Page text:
Heavy street fighting between militants and security forces in the centre of the Afghan capital, Kabul, ended Monday after 18 hours of gunfire, rocket attacks and explosions.
Battles had gripped the city's central districts through the night, with explosions and gunfire lighting up alleys and streets.
The Afghan Defence Ministry said 32 insurgents were killed in the attacks which paralysed Kabul's government district.
The diplomatic quarter and the country's parliament were major targets.
The Taliban launched multiple attacks in Kabul targeting Western embassies and the NATO force's headquarters, and in three provinces of Afghanistan.
Loud explosions and intense gunfire continued for much of the day between security forces and militants holed up in the central diplomatic area.
NATO helicopters launched strafing attack runs on insurgents hidden in a construction site overlooking the NATO headquarters and several embassies.
The Taliban militants fired automatic weapons at Afghan army special forces who responded with rocket-propelled grenades during street fighting in the capital.
The assault was one of the most serious on the capital since US-backed Afghan forces removed the Taliban from power in 2001.
Taliban spokesman Zabihullah Mujahid told the Reuters news agency that the attacks were the beginning of a "spring offensive" and had been planned for months.
The Taliban said the main targets were the German and British embassies and the headquarters of the NATO-led force.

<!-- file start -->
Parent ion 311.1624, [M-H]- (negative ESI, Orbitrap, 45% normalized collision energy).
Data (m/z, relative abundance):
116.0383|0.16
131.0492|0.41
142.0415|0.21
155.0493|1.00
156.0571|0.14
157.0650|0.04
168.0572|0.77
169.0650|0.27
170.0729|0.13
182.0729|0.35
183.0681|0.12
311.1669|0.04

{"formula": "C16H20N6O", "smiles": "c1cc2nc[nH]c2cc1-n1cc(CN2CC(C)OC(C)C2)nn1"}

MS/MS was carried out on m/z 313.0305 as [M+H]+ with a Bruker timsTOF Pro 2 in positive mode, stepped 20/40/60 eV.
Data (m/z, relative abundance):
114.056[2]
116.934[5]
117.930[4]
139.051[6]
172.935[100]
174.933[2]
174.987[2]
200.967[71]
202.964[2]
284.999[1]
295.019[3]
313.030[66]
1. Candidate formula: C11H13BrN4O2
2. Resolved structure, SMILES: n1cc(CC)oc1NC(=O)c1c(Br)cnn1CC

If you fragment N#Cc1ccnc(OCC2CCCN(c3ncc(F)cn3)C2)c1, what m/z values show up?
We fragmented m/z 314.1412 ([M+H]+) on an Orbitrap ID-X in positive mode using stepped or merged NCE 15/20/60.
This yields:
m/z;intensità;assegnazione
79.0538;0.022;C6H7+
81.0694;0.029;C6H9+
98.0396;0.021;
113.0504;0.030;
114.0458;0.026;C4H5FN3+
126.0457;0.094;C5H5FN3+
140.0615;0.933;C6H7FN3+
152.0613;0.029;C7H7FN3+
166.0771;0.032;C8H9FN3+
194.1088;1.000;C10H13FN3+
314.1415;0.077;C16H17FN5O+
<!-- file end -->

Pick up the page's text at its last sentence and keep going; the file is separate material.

Billows of black smoke rose from embassies while rocket-propelled grenades flew overhead. Heavy gunfire could be heard from many directions as Afghan security forces tried to repel Taliban fighters.
Several Afghan members of parliament joined security forces repelling attackers from a roof near the parliament.
Fighters also launched assaults in the provinces of Logar, Paktia and Nangarhar, the Taliban said. A foreign force base in Jalalabad was hit, and a blast went off near the city's airport.
The attacks in Kabul come a month before a NATO summit at which the United States and its allies are supposed to put finishing touches on plans for transition to Afghan security control.
NZ troops not involved
New Zealand's remaining Special Air Service troops in Kabul have not been involved in countering the latest insurgent attacks.
Most of the SAS contingent in Kabul have left as the operation officially ended at the end of last month.
A small number remain hand over the role of mentoring the Afghan Crisis Response Unit to soldiers from Norway,
The Defence Force says that the SAS no longer has a mandate to do anything and those that are still in Kabul are safe and secure and in lock-down.